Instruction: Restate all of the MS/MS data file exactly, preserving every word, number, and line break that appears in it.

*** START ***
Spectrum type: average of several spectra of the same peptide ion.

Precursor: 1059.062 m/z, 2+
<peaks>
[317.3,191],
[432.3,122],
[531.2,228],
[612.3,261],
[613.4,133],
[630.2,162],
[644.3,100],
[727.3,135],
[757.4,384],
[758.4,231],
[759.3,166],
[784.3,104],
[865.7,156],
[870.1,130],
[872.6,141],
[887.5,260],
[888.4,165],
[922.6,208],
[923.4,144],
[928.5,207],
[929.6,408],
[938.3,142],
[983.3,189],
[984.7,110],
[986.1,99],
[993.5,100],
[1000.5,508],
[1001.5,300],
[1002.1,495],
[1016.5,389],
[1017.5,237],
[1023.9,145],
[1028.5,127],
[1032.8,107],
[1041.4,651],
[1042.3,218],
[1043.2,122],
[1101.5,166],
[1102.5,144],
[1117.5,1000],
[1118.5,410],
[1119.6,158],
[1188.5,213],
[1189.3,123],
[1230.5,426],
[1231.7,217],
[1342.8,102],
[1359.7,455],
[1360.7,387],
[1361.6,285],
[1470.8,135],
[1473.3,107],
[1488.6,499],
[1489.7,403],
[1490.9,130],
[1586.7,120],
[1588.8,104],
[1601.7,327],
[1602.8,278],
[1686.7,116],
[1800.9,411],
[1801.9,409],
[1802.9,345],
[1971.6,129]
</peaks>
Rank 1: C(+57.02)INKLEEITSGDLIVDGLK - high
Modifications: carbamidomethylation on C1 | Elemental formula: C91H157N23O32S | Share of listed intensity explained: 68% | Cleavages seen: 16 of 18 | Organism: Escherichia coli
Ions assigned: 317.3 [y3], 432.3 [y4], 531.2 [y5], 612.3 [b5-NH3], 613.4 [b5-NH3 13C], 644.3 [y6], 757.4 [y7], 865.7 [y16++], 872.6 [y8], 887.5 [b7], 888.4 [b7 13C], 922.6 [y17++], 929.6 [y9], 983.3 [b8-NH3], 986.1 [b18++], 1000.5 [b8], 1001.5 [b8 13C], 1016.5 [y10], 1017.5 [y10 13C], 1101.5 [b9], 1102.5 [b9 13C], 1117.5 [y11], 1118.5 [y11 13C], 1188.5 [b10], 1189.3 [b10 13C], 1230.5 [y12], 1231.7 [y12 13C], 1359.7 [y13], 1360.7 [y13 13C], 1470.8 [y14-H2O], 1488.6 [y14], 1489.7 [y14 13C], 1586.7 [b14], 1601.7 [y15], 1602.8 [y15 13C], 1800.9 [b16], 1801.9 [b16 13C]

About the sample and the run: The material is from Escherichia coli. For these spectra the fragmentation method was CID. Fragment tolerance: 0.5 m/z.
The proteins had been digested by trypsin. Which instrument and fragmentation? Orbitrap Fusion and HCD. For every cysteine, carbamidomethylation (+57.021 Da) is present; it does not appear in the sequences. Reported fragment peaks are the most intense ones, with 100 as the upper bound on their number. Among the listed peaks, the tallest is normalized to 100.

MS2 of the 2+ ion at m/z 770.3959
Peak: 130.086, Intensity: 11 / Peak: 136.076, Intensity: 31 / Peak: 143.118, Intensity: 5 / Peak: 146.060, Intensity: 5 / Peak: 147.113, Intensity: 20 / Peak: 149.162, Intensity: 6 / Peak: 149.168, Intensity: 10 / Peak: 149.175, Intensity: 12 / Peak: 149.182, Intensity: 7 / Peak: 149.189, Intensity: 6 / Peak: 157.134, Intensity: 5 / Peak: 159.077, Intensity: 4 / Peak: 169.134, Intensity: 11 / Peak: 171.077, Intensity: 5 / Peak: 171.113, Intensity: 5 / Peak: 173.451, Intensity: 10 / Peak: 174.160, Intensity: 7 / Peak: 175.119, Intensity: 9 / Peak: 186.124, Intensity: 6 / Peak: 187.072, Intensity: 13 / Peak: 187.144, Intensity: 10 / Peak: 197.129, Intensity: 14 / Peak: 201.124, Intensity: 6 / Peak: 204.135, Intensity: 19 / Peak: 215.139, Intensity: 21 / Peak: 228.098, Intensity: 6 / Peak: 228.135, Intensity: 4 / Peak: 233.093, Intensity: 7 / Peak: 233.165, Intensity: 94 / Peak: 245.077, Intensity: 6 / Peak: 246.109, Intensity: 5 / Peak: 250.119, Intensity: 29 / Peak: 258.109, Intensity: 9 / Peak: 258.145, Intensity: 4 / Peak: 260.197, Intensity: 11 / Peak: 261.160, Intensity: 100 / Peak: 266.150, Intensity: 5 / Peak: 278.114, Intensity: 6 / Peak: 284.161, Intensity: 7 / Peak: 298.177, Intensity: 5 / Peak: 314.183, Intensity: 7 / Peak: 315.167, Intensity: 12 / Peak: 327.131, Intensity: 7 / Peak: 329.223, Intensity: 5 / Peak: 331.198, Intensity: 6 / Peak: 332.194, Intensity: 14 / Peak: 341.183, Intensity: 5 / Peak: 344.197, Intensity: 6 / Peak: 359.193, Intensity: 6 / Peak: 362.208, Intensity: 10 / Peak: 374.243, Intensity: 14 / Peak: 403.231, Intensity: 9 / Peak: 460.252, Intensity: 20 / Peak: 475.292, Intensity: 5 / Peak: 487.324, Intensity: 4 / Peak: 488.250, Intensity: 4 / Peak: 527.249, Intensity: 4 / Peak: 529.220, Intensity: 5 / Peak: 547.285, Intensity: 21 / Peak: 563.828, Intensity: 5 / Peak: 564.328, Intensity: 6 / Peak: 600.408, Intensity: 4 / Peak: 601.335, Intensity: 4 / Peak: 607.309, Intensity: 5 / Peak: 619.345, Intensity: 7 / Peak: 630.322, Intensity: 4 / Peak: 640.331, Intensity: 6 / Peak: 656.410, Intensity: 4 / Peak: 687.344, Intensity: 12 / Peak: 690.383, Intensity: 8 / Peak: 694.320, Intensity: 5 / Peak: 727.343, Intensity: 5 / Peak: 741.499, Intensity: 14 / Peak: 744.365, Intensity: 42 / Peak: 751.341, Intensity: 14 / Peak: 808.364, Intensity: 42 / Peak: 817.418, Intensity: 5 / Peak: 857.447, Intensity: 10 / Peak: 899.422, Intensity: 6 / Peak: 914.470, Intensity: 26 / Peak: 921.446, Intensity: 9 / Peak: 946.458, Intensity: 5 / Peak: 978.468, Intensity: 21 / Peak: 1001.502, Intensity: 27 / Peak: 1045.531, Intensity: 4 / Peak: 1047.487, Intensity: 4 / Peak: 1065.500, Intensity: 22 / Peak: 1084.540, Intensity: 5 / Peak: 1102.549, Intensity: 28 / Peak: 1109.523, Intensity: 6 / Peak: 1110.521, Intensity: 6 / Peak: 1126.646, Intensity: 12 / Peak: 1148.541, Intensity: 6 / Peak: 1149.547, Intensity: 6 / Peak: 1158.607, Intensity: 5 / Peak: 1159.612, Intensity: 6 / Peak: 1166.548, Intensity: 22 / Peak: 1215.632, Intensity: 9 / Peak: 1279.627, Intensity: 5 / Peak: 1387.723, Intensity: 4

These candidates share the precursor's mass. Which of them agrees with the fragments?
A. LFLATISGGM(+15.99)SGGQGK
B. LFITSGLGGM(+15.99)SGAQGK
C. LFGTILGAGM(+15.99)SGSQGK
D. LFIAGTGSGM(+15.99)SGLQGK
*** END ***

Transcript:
Spectrum type: average of several spectra of the same peptide ion.

Precursor: 1059.062 m/z, 2+
<peaks>
[317.3,191],
[432.3,122],
[531.2,228],
[612.3,261],
[613.4,133],
[630.2,162],
[644.3,100],
[727.3,135],
[757.4,384],
[758.4,231],
[759.3,166],
[784.3,104],
[865.7,156],
[870.1,130],
[872.6,141],
[887.5,260],
[888.4,165],
[922.6,208],
[923.4,144],
[928.5,207],
[929.6,408],
[938.3,142],
[983.3,189],
[984.7,110],
[986.1,99],
[993.5,100],
[1000.5,508],
[1001.5,300],
[1002.1,495],
[1016.5,389],
[1017.5,237],
[1023.9,145],
[1028.5,127],
[1032.8,107],
[1041.4,651],
[1042.3,218],
[1043.2,122],
[1101.5,166],
[1102.5,144],
[1117.5,1000],
[1118.5,410],
[1119.6,158],
[1188.5,213],
[1189.3,123],
[1230.5,426],
[1231.7,217],
[1342.8,102],
[1359.7,455],
[1360.7,387],
[1361.6,285],
[1470.8,135],
[1473.3,107],
[1488.6,499],
[1489.7,403],
[1490.9,130],
[1586.7,120],
[1588.8,104],
[1601.7,327],
[1602.8,278],
[1686.7,116],
[1800.9,411],
[1801.9,409],
[1802.9,345],
[1971.6,129]
</peaks>
Rank 1: C(+57.02)INKLEEITSGDLIVDGLK - high
Modifications: carbamidomethylation on C1 | Elemental formula: C91H157N23O32S | Share of listed intensity explained: 68% | Cleavages seen: 16 of 18 | Organism: Escherichia coli
Ions assigned: 317.3 [y3], 432.3 [y4], 531.2 [y5], 612.3 [b5-NH3], 613.4 [b5-NH3 13C], 644.3 [y6], 757.4 [y7], 865.7 [y16++], 872.6 [y8], 887.5 [b7], 888.4 [b7 13C], 922.6 [y17++], 929.6 [y9], 983.3 [b8-NH3], 986.1 [b18++], 1000.5 [b8], 1001.5 [b8 13C], 1016.5 [y10], 1017.5 [y10 13C], 1101.5 [b9], 1102.5 [b9 13C], 1117.5 [y11], 1118.5 [y11 13C], 1188.5 [b10], 1189.3 [b10 13C], 1230.5 [y12], 1231.7 [y12 13C], 1359.7 [y13], 1360.7 [y13 13C], 1470.8 [y14-H2O], 1488.6 [y14], 1489.7 [y14 13C], 1586.7 [b14], 1601.7 [y15], 1602.8 [y15 13C], 1800.9 [b16], 1801.9 [b16 13C]

About the sample and the run: The material is from Escherichia coli. For these spectra the fragmentation method was CID. Fragment tolerance: 0.5 m/z.
The proteins had been digested by trypsin. Which instrument and fragmentation? Orbitrap Fusion and HCD. For every cysteine, carbamidomethylation (+57.021 Da) is present; it does not appear in the sequences. Reported fragment peaks are the most intense ones, with 100 as the upper bound on their number. Among the listed peaks, the tallest is normalized to 100.

MS2 of the 2+ ion at m/z 770.3959
Peak: 130.086, Intensity: 11 / Peak: 136.076, Intensity: 31 / Peak: 143.118, Intensity: 5 / Peak: 146.060, Intensity: 5 / Peak: 147.113, Intensity: 20 / Peak: 149.162, Intensity: 6 / Peak: 149.168, Intensity: 10 / Peak: 149.175, Intensity: 12 / Peak: 149.182, Intensity: 7 / Peak: 149.189, Intensity: 6 / Peak: 157.134, Intensity: 5 / Peak: 159.077, Intensity: 4 / Peak: 169.134, Intensity: 11 / Peak: 171.077, Intensity: 5 / Peak: 171.113, Intensity: 5 / Peak: 173.451, Intensity: 10 / Peak: 174.160, Intensity: 7 / Peak: 175.119, Intensity: 9 / Peak: 186.124, Intensity: 6 / Peak: 187.072, Intensity: 13 / Peak: 187.144, Intensity: 10 / Peak: 197.129, Intensity: 14 / Peak: 201.124, Intensity: 6 / Peak: 204.135, Intensity: 19 / Peak: 215.139, Intensity: 21 / Peak: 228.098, Intensity: 6 / Peak: 228.135, Intensity: 4 / Peak: 233.093, Intensity: 7 / Peak: 233.165, Intensity: 94 / Peak: 245.077, Intensity: 6 / Peak: 246.109, Intensity: 5 / Peak: 250.119, Intensity: 29 / Peak: 258.109, Intensity: 9 / Peak: 258.145, Intensity: 4 / Peak: 260.197, Intensity: 11 / Peak: 261.160, Intensity: 100 / Peak: 266.150, Intensity: 5 / Peak: 278.114, Intensity: 6 / Peak: 284.161, Intensity: 7 / Peak: 298.177, Intensity: 5 / Peak: 314.183, Intensity: 7 / Peak: 315.167, Intensity: 12 / Peak: 327.131, Intensity: 7 / Peak: 329.223, Intensity: 5 / Peak: 331.198, Intensity: 6 / Peak: 332.194, Intensity: 14 / Peak: 341.183, Intensity: 5 / Peak: 344.197, Intensity: 6 / Peak: 359.193, Intensity: 6 / Peak: 362.208, Intensity: 10 / Peak: 374.243, Intensity: 14 / Peak: 403.231, Intensity: 9 / Peak: 460.252, Intensity: 20 / Peak: 475.292, Intensity: 5 / Peak: 487.324, Intensity: 4 / Peak: 488.250, Intensity: 4 / Peak: 527.249, Intensity: 4 / Peak: 529.220, Intensity: 5 / Peak: 547.285, Intensity: 21 / Peak: 563.828, Intensity: 5 / Peak: 564.328, Intensity: 6 / Peak: 600.408, Intensity: 4 / Peak: 601.335, Intensity: 4 / Peak: 607.309, Intensity: 5 / Peak: 619.345, Intensity: 7 / Peak: 630.322, Intensity: 4 / Peak: 640.331, Intensity: 6 / Peak: 656.410, Intensity: 4 / Peak: 687.344, Intensity: 12 / Peak: 690.383, Intensity: 8 / Peak: 694.320, Intensity: 5 / Peak: 727.343, Intensity: 5 / Peak: 741.499, Intensity: 14 / Peak: 744.365, Intensity: 42 / Peak: 751.341, Intensity: 14 / Peak: 808.364, Intensity: 42 / Peak: 817.418, Intensity: 5 / Peak: 857.447, Intensity: 10 / Peak: 899.422, Intensity: 6 / Peak: 914.470, Intensity: 26 / Peak: 921.446, Intensity: 9 / Peak: 946.458, Intensity: 5 / Peak: 978.468, Intensity: 21 / Peak: 1001.502, Intensity: 27 / Peak: 1045.531, Intensity: 4 / Peak: 1047.487, Intensity: 4 / Peak: 1065.500, Intensity: 22 / Peak: 1084.540, Intensity: 5 / Peak: 1102.549, Intensity: 28 / Peak: 1109.523, Intensity: 6 / Peak: 1110.521, Intensity: 6 / Peak: 1126.646, Intensity: 12 / Peak: 1148.541, Intensity: 6 / Peak: 1149.547, Intensity: 6 / Peak: 1158.607, Intensity: 5 / Peak: 1159.612, Intensity: 6 / Peak: 1166.548, Intensity: 22 / Peak: 1215.632, Intensity: 9 / Peak: 1279.627, Intensity: 5 / Peak: 1387.723, Intensity: 4

These candidates share the precursor's mass. Which of them agrees with the fragments?
A. LFLATISGGM(+15.99)SGGQGK
B. LFITSGLGGM(+15.99)SGAQGK
C. LFGTILGAGM(+15.99)SGSQGK
D. LFIAGTGSGM(+15.99)SGLQGK